While Service Mesh is Istio under the covers, Red Hat has added some features. You can have more than one Istio Control Plane in an OpenShift cluster, and they can have different configurations (demo and production for example). A ‘Member Roll’ then describes which OpenShift projects (namespaces) are a member of a specific Istio Control Plane. With vanilla upstream Istio, a namespace can be tagged to enable ‘automatic sidecar injection’. When a deployment is made to a tagged namespace, an envoy sidecar is then automatically injected into each pod. This is very convenient in Kubernetes but not helpful in OpenShift. Consider constantly doing binary builds: this automatic sidecar injection would inject an envoy into every build pod where it has zero function because this pod will terminate once the build is complete and it doesn’t communicate. Red Hat decided to trigger sidecar injection by adding an annotation to the deployment yaml file:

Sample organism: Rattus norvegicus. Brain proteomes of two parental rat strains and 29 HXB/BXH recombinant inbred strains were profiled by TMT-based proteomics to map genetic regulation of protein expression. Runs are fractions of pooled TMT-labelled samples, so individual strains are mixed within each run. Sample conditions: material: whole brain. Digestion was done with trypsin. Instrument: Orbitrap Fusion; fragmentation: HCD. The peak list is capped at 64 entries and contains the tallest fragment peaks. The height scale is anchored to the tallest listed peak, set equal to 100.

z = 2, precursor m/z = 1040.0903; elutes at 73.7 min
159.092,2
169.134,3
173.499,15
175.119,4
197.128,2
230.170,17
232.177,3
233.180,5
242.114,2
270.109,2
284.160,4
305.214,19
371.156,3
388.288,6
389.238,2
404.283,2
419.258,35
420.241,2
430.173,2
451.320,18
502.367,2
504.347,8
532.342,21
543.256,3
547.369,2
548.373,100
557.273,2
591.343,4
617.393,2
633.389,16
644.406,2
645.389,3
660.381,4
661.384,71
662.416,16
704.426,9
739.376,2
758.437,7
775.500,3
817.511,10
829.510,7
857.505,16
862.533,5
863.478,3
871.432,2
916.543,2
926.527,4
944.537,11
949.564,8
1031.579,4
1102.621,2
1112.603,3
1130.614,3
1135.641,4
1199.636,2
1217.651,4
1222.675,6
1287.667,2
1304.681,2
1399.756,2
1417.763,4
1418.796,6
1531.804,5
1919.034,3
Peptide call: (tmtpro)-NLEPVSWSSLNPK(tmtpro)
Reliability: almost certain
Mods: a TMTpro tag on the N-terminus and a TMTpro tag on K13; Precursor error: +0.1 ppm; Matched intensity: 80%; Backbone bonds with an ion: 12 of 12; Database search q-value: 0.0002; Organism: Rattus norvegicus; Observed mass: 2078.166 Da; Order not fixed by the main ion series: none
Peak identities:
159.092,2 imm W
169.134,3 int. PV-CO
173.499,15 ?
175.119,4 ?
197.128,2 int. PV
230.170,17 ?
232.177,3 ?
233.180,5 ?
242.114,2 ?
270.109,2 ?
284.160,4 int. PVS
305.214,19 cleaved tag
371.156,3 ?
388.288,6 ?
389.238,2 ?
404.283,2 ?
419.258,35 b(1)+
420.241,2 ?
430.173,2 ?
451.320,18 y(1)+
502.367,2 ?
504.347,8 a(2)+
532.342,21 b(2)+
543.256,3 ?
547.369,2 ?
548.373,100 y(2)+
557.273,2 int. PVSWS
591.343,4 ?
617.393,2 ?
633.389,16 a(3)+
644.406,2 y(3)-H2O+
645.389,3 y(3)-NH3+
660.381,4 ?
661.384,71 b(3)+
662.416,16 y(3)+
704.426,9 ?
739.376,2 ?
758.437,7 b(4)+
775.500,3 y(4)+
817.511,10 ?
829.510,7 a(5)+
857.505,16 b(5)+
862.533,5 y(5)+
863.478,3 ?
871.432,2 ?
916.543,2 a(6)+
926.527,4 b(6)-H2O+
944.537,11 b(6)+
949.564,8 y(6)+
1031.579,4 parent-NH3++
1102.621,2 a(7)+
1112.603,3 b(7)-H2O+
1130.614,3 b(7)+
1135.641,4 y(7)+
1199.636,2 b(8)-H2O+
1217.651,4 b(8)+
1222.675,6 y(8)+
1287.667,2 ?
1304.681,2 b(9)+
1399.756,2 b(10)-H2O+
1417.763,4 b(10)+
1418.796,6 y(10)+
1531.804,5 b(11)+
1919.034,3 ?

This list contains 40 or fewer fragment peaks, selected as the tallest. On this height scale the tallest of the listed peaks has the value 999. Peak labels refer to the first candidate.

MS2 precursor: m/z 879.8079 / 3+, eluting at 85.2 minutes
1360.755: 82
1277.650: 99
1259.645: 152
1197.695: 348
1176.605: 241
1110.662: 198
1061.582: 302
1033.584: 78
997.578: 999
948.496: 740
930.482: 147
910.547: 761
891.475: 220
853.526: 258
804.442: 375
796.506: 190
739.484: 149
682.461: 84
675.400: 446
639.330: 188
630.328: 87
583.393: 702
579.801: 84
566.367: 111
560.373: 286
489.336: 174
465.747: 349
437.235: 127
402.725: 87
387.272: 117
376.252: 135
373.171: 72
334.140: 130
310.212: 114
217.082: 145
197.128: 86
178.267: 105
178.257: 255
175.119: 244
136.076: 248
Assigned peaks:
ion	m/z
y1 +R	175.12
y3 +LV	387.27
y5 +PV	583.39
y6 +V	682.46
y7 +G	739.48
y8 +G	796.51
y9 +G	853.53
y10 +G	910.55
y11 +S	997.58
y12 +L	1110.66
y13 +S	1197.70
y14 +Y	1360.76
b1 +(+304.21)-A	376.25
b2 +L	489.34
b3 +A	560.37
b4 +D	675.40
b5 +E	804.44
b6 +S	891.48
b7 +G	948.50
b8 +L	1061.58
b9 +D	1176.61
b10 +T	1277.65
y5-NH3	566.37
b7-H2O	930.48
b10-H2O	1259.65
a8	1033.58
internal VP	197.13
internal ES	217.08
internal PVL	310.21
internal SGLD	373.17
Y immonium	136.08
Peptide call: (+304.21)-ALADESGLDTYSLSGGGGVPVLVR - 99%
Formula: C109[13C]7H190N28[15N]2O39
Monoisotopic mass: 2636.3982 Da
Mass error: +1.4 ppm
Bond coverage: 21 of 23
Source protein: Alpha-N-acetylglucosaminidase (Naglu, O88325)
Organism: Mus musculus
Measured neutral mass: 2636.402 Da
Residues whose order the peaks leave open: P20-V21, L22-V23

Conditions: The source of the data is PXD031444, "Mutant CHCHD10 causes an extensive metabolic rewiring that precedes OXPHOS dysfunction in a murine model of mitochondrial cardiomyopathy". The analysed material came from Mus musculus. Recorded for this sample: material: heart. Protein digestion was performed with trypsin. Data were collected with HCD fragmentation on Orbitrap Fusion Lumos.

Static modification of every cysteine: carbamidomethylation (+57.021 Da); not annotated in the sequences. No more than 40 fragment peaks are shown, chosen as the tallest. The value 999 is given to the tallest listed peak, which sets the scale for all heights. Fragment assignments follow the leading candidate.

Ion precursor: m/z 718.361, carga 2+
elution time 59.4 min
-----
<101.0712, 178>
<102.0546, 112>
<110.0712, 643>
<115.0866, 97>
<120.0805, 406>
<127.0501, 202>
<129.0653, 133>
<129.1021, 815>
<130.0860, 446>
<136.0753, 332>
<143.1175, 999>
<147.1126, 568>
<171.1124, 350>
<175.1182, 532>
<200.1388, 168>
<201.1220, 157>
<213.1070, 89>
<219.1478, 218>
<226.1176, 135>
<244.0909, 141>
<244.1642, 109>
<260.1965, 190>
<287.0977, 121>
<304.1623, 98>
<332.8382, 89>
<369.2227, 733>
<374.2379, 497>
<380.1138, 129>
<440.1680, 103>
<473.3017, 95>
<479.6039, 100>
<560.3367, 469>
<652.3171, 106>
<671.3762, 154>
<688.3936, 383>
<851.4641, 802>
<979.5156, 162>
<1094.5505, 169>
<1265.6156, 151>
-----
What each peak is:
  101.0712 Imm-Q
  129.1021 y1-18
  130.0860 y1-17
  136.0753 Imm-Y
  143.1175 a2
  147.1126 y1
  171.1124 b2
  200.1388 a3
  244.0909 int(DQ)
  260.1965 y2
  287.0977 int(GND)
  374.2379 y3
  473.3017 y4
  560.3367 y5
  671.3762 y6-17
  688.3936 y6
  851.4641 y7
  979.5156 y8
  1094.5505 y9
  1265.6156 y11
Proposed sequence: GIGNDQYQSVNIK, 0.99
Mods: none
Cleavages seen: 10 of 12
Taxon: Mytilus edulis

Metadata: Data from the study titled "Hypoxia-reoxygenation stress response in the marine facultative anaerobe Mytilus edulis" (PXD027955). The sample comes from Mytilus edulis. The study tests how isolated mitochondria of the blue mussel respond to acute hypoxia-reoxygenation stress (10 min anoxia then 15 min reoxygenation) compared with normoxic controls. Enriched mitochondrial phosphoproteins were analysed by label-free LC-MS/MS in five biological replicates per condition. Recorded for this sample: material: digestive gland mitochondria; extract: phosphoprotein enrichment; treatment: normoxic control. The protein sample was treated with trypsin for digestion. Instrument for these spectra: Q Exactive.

“Vanilla” Kubernetes/Istio ignores this annotation, there is no problem to have it in yaml files that are used on vanilla Kubernetes/Istio, too.

The telemetry tools and my favorite, Kiali, are integrated into the OpenShift authentication and accessible via a simple OpenShift route (https://kiali-istio-system.apps-crc.testing):

Kiali as part of OpenShift Service Mesh

Access the OpenShift Internal Image Repository

For the CRC/OpenShift 4 port of Cloud Native Starter, I decided to do the container image builds on the local Docker daemon, then tag the resulting image, and push it into the internal image repository of OpenShift. How do you access the internal image repository? You need to login to OpenShift first, the do a ‘docker login’ to the repository:

$ oc login --token=<APITOKEN> --server=https://api.crc.testing:6443
$ docker login -u developer -p $(oc whoami -t) default-route-openshift-image-registry.apps-crc.testing

Problem is that the Docker CLI uses TLS and doesn’t “know” the internal repository. The ‘docker login’ will terminate with a x509 error.

Error response from daemon: Get https://default-route-openshift-image-registry.apps-crc.testing/v2/: x509: certificate signed by unknown authority

CRC uses self signed certificates that Docker doesn’t know about. But you can extract the required certificate and pass it to docker though, I have described the process here.